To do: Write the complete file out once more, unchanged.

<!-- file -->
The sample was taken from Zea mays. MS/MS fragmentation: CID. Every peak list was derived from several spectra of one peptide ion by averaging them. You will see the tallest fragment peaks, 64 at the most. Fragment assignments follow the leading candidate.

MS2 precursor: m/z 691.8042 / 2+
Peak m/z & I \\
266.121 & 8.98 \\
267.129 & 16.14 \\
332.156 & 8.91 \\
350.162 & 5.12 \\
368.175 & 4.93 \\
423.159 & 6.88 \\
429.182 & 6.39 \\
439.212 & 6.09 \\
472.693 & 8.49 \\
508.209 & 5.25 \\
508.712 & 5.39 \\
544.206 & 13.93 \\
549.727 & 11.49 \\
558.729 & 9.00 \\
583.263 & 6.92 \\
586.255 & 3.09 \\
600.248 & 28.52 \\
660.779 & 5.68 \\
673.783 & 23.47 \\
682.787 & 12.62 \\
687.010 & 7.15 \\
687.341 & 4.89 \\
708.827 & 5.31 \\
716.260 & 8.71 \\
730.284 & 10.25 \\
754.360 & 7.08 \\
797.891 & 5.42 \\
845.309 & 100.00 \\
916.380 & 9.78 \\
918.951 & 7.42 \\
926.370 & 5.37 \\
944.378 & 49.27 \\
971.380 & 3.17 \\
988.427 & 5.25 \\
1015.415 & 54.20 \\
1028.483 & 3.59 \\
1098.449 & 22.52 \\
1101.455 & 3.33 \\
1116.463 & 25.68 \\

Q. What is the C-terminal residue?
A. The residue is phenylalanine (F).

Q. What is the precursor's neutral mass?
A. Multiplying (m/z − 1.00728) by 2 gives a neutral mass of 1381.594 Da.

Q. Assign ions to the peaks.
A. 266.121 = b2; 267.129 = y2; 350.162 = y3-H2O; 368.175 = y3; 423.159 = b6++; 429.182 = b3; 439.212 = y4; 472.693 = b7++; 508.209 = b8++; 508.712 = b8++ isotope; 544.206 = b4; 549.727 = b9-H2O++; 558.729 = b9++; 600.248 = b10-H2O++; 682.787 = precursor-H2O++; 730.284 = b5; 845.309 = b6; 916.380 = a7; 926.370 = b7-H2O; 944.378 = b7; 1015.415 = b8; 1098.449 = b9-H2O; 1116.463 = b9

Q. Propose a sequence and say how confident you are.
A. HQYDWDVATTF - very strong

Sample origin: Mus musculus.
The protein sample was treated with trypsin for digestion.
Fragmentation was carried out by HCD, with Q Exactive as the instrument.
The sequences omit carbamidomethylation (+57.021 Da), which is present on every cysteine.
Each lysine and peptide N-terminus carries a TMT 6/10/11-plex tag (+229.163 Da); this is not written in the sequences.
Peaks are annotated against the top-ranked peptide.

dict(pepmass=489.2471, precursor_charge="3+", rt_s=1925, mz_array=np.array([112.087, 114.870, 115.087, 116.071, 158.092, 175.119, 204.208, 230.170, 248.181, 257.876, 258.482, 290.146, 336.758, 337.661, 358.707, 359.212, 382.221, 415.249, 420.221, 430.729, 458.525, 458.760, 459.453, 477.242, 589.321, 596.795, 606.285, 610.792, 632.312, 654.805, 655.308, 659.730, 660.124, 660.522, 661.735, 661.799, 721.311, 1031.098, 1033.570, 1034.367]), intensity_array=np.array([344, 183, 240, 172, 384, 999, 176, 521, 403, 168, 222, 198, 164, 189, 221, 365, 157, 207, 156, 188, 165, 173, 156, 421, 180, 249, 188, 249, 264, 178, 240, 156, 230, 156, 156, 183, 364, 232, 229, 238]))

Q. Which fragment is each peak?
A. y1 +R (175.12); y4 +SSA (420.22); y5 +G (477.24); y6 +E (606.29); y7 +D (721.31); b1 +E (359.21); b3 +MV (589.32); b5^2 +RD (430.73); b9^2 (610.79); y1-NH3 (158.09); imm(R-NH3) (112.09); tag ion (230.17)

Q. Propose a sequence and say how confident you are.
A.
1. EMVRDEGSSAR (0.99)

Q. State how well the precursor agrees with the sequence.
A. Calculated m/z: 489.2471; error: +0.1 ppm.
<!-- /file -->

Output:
The sample was taken from Zea mays. MS/MS fragmentation: CID. Every peak list was derived from several spectra of one peptide ion by averaging them. You will see the tallest fragment peaks, 64 at the most. Fragment assignments follow the leading candidate.

MS2 precursor: m/z 691.8042 / 2+
Peak m/z & I \\
266.121 & 8.98 \\
267.129 & 16.14 \\
332.156 & 8.91 \\
350.162 & 5.12 \\
368.175 & 4.93 \\
423.159 & 6.88 \\
429.182 & 6.39 \\
439.212 & 6.09 \\
472.693 & 8.49 \\
508.209 & 5.25 \\
508.712 & 5.39 \\
544.206 & 13.93 \\
549.727 & 11.49 \\
558.729 & 9.00 \\
583.263 & 6.92 \\
586.255 & 3.09 \\
600.248 & 28.52 \\
660.779 & 5.68 \\
673.783 & 23.47 \\
682.787 & 12.62 \\
687.010 & 7.15 \\
687.341 & 4.89 \\
708.827 & 5.31 \\
716.260 & 8.71 \\
730.284 & 10.25 \\
754.360 & 7.08 \\
797.891 & 5.42 \\
845.309 & 100.00 \\
916.380 & 9.78 \\
918.951 & 7.42 \\
926.370 & 5.37 \\
944.378 & 49.27 \\
971.380 & 3.17 \\
988.427 & 5.25 \\
1015.415 & 54.20 \\
1028.483 & 3.59 \\
1098.449 & 22.52 \\
1101.455 & 3.33 \\
1116.463 & 25.68 \\

Q. What is the C-terminal residue?
A. The residue is phenylalanine (F).

Q. What is the precursor's neutral mass?
A. Multiplying (m/z − 1.00728) by 2 gives a neutral mass of 1381.594 Da.

Q. Assign ions to the peaks.
A. 266.121 = b2; 267.129 = y2; 350.162 = y3-H2O; 368.175 = y3; 423.159 = b6++; 429.182 = b3; 439.212 = y4; 472.693 = b7++; 508.209 = b8++; 508.712 = b8++ isotope; 544.206 = b4; 549.727 = b9-H2O++; 558.729 = b9++; 600.248 = b10-H2O++; 682.787 = precursor-H2O++; 730.284 = b5; 845.309 = b6; 916.380 = a7; 926.370 = b7-H2O; 944.378 = b7; 1015.415 = b8; 1098.449 = b9-H2O; 1116.463 = b9

Q. Propose a sequence and say how confident you are.
A. HQYDWDVATTF - very strong

Sample origin: Mus musculus.
The protein sample was treated with trypsin for digestion.
Fragmentation was carried out by HCD, with Q Exactive as the instrument.
The sequences omit carbamidomethylation (+57.021 Da), which is present on every cysteine.
Each lysine and peptide N-terminus carries a TMT 6/10/11-plex tag (+229.163 Da); this is not written in the sequences.
Peaks are annotated against the top-ranked peptide.

dict(pepmass=489.2471, precursor_charge="3+", rt_s=1925, mz_array=np.array([112.087, 114.870, 115.087, 116.071, 158.092, 175.119, 204.208, 230.170, 248.181, 257.876, 258.482, 290.146, 336.758, 337.661, 358.707, 359.212, 382.221, 415.249, 420.221, 430.729, 458.525, 458.760, 459.453, 477.242, 589.321, 596.795, 606.285, 610.792, 632.312, 654.805, 655.308, 659.730, 660.124, 660.522, 661.735, 661.799, 721.311, 1031.098, 1033.570, 1034.367]), intensity_array=np.array([344, 183, 240, 172, 384, 999, 176, 521, 403, 168, 222, 198, 164, 189, 221, 365, 157, 207, 156, 188, 165, 173, 156, 421, 180, 249, 188, 249, 264, 178, 240, 156, 230, 156, 156, 183, 364, 232, 229, 238]))

Q. Which fragment is each peak?
A. y1 +R (175.12); y4 +SSA (420.22); y5 +G (477.24); y6 +E (606.29); y7 +D (721.31); b1 +E (359.21); b3 +MV (589.32); b5^2 +RD (430.73); b9^2 (610.79); y1-NH3 (158.09); imm(R-NH3) (112.09); tag ion (230.17)

Q. Propose a sequence and say how confident you are.
A.
1. EMVRDEGSSAR (0.99)

Q. State how well the precursor agrees with the sequence.
A. Calculated m/z: 489.2471; error: +0.1 ppm.